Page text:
Airport trims growth projections

PHOTO/Lisa Seifert/For the Journal
Long-held predictions of skyrocketing growth at the Ted Stevens Anchorage International Airport over the next 20 years have taken a nosedive, lessening the need for airstrips to be built outside of the facility’s current boundaries.

Airport director Morton Plumb said a forecasted 6 percent annual growth in cargo operations is now probably overly optimistic, considering, among other things, economic turmoil in Asia and the United States, and the impact of the terrorist attacks on the East Coast.

Airport officials are now projecting growth in cargo operations of just more than 2 percent annually.

At an Anchorage Chamber of Commerce luncheon Nov. 26, Plumb presented the "draft preliminary airfield alternative,’’ a guide for development of the state-owned airport over the next two decades.

Among the alternative’s proposals are the construction of a new runway parallel to the existing north-south airstrip and the extension at least one of the two east-west runways. Also proposed are high-speed exit taxiways, a tunnel under the existing north-south runway, and the possibility of relocating the control tower.

A new runway may mean that a portion of the Tony Knowles Coastal Trail may have to be re-routed under the proposed plan but no details are available, Plumb said.

Airport officials had no final cost estimates on the proposed airport expansion work, but Plumb said he expected it to be about $6 million.

No permits have been applied for nor has money been earmarked for the proposed project, Plumb said.

The $1.5 million federally funded master plan draft plan was years in the making and had much public input.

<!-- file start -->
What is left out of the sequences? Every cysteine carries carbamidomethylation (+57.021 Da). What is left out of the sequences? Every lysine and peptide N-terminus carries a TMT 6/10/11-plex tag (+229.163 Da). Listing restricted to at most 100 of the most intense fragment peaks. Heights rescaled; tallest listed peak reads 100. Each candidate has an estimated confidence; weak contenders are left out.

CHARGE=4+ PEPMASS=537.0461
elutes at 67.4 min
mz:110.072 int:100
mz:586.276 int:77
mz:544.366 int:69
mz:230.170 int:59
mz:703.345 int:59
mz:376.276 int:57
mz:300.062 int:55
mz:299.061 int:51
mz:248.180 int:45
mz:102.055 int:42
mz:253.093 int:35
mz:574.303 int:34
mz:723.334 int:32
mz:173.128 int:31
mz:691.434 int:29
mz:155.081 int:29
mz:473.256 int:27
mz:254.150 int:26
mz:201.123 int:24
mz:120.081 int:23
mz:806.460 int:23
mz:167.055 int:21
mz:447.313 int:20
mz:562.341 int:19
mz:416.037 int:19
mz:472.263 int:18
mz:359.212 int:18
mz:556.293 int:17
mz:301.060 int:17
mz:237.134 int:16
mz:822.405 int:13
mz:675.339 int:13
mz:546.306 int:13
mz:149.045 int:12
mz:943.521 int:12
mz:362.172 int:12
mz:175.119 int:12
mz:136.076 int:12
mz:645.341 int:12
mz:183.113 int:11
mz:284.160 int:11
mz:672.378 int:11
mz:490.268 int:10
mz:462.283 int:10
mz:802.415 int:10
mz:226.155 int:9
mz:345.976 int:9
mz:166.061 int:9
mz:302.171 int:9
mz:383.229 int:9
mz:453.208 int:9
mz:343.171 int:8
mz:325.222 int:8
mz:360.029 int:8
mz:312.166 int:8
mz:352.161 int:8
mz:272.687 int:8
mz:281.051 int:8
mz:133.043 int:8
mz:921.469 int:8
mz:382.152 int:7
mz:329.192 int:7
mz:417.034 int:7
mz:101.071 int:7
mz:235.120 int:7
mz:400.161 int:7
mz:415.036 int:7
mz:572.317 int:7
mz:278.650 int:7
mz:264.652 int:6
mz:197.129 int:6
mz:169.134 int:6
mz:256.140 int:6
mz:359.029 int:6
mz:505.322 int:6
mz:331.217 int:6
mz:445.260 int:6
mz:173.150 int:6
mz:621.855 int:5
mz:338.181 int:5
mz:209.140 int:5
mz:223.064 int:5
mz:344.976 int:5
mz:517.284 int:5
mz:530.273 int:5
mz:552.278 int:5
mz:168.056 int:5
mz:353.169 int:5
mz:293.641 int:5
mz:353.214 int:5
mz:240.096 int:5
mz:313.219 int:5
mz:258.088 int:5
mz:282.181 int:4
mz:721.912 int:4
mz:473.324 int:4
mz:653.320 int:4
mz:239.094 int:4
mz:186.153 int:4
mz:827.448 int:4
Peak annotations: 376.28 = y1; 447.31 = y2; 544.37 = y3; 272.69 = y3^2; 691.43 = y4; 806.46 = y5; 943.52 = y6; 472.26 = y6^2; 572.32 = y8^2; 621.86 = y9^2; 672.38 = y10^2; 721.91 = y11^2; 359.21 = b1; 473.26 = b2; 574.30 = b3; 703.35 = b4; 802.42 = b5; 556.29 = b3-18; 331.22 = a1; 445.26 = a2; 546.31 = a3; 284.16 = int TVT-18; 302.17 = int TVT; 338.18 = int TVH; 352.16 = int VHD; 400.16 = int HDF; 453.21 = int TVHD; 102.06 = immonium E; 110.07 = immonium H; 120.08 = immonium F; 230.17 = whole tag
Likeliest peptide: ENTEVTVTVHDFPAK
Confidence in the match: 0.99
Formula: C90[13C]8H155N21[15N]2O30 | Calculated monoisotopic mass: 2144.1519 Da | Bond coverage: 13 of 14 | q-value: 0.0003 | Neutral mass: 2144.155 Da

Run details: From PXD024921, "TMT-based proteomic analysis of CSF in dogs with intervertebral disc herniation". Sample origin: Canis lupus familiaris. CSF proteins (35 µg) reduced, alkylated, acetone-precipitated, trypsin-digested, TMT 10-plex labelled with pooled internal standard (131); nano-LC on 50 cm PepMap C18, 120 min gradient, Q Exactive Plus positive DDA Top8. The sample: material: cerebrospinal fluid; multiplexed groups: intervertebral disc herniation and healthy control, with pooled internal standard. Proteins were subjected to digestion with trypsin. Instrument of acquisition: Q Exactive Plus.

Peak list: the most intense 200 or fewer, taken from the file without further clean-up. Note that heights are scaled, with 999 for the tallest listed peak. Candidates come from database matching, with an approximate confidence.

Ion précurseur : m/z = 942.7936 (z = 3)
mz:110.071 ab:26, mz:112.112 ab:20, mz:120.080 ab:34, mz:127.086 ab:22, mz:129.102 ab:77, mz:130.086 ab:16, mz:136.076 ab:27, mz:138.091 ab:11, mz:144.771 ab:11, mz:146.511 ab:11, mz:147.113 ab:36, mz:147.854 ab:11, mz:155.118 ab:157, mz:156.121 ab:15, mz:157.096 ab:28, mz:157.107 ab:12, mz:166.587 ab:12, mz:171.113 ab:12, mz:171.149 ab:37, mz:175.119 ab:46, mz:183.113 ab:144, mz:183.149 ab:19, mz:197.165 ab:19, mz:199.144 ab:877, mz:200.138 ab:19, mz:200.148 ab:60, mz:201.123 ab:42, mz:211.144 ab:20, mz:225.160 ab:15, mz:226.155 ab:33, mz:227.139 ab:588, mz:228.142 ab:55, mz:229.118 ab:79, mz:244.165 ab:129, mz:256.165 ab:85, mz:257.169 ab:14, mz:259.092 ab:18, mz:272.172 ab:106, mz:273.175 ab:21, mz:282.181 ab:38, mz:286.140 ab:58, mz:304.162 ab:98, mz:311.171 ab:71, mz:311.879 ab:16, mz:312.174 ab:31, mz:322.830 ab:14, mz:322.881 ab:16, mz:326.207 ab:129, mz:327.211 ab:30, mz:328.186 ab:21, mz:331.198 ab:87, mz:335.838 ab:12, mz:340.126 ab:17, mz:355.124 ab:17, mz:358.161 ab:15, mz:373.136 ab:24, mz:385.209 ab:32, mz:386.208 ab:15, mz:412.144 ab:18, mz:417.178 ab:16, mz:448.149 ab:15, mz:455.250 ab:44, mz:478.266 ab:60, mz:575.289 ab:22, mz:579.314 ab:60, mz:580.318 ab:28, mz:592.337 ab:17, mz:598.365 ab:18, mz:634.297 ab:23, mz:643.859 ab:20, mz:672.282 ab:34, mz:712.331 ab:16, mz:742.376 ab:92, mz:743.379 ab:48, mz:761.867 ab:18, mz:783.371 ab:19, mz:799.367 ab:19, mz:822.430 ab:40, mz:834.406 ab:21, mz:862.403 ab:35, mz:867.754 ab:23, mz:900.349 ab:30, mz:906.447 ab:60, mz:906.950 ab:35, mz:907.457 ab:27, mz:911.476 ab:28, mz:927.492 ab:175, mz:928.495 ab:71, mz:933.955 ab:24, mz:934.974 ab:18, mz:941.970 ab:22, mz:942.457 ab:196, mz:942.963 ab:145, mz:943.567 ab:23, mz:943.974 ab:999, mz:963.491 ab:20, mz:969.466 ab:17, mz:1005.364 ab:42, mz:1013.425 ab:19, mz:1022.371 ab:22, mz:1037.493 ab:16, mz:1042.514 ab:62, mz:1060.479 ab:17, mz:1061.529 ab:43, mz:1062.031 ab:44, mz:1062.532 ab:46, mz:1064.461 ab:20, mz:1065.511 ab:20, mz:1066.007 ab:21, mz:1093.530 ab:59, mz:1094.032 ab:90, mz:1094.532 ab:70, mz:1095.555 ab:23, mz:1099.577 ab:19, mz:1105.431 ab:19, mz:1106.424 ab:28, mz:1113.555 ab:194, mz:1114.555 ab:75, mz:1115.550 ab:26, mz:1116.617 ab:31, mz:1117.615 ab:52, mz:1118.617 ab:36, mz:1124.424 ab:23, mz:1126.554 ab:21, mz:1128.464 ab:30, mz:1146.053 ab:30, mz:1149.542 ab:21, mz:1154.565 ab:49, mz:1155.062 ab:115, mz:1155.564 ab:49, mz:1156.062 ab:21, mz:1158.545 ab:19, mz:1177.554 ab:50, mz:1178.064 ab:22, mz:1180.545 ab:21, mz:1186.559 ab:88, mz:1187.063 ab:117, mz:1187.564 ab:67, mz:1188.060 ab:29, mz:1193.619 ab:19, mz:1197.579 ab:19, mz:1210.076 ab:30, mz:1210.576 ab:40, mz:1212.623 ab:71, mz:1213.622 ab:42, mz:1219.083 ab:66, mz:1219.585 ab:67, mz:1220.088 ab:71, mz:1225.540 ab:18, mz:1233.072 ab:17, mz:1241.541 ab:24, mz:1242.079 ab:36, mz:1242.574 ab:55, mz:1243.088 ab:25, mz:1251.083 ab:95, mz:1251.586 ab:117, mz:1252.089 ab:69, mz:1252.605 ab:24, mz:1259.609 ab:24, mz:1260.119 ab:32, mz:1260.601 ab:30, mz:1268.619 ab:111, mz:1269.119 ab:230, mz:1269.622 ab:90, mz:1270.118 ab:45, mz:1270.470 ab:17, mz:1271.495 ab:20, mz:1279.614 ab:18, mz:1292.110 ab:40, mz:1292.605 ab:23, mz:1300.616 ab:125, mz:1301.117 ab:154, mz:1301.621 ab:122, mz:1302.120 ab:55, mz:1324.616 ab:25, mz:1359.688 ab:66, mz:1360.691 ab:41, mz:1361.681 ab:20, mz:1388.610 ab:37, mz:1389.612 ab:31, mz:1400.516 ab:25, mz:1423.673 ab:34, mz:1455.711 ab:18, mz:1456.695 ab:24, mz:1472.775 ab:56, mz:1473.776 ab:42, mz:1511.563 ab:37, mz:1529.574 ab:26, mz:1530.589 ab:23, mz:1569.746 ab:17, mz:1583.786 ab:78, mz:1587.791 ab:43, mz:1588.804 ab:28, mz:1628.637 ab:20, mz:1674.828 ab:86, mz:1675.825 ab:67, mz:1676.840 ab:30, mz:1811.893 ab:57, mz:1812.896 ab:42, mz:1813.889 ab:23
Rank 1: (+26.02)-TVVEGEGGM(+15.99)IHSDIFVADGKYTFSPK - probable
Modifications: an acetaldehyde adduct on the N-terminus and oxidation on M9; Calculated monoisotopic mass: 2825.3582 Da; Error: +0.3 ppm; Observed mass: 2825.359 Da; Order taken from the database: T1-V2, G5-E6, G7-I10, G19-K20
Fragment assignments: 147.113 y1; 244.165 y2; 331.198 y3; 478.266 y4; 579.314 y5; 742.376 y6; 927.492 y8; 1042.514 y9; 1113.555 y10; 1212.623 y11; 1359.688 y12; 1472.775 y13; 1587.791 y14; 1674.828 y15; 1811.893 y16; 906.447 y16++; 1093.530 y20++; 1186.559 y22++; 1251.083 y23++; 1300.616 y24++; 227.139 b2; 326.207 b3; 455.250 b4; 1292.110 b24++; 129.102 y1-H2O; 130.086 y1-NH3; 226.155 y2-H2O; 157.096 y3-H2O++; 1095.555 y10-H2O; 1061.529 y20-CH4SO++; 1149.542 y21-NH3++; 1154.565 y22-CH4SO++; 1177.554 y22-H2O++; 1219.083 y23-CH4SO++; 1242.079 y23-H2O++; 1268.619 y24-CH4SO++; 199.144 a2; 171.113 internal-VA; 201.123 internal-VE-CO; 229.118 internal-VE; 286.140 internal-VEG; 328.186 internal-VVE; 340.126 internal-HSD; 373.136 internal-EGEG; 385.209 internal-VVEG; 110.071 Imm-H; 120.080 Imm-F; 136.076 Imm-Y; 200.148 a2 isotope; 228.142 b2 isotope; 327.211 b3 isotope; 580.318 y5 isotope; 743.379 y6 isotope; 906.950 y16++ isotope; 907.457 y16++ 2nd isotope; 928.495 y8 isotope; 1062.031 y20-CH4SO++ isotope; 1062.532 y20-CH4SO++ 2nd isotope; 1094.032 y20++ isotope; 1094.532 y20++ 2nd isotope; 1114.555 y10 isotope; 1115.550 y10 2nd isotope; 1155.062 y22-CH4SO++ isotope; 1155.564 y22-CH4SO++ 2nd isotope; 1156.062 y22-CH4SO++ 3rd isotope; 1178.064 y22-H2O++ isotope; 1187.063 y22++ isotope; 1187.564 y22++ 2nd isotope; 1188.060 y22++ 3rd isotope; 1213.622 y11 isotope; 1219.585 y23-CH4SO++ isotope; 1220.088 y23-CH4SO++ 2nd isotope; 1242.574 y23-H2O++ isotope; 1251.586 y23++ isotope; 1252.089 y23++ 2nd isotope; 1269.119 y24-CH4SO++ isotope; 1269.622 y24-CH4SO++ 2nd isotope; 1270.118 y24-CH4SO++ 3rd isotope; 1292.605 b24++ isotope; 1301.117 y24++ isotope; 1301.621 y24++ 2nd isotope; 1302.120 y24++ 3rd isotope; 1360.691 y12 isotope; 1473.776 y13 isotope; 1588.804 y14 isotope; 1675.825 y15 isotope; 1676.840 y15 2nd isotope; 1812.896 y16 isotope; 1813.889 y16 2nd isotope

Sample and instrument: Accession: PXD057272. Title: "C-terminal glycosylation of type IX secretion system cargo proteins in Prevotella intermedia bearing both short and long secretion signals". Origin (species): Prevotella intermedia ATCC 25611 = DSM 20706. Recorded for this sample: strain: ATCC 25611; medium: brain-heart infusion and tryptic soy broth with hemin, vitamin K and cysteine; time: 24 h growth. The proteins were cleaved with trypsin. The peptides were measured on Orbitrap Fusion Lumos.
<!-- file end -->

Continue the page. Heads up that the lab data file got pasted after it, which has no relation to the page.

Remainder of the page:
Initially, there were 20 proposals for airport expansion. Those proposals were narrowed to six and ranged from doing nothing to closing the airport and moving it across Knik Arm to Point MacKenzie. In between those alternatives, were proposals that included building a new north-south runway adjacent to the existing runway at the airport; expanding the airport and developing a new facility at Fire Island or Point MacKenzie; or fully developing Anchorage International beyond its existing boundaries to Kincaid Park, where a new east-west runway would be built.

Constructing a runway through the park, however, proved unpopular with many.

Just two weeks before Plumb’s announcement of the final proposal, airport officials and their consultant, HNTB, a Alexandria, Va.- based firm, predicted a near tripling in cargo operation at the airport by 2020, and more than double the amount of passenger flights.

Those predictions were based on projections from the Federal Aviation Administration and aircraft manufacturers, Plumb said. But on the ground, the airport has seen less traffic in recent months, not more.

Long delays caused by security measures in place since the terrorist attacks of Sept. 11 have forced Cathay Pacific Airways and China Airlines to drop some flights in Anchorage, and Korean Air has not added additional flights leading up to Christmas, as it traditionally does, Plumb said.

The new FAA regulations, which are written in a 81-page document, force an air carrier to unload and re-inspect its overseas cargo in Anchorage. Those rules must be amended for Alaska, or other airlines will likely stop operations here, Plumb said.

In addition to the terrorist attacks and ailing Asian and domestic economies, a slowdown in airport growth also could come from the consolidation of some airlines and larger, more efficient aircraft.

"That may reduce some of the airplanes needed here,’’ Plumb said.

Based on current growth projections, Plumb said the proposed expansion at the airport would have to be done between 2008 and 2015, when the number of airport operations -- take-offs and landings -- increases to 336,000 annually, about 100,000 more than recorded last year.

"That’s the trigger point,’’ Plumb said.

Work on a new parking garage could start as early as 2005, Plumb said.

Public comments on the proposed airport expansion plan will be accepted until Feb. 1.

Updated: 
12/09/2001 - 8:00pm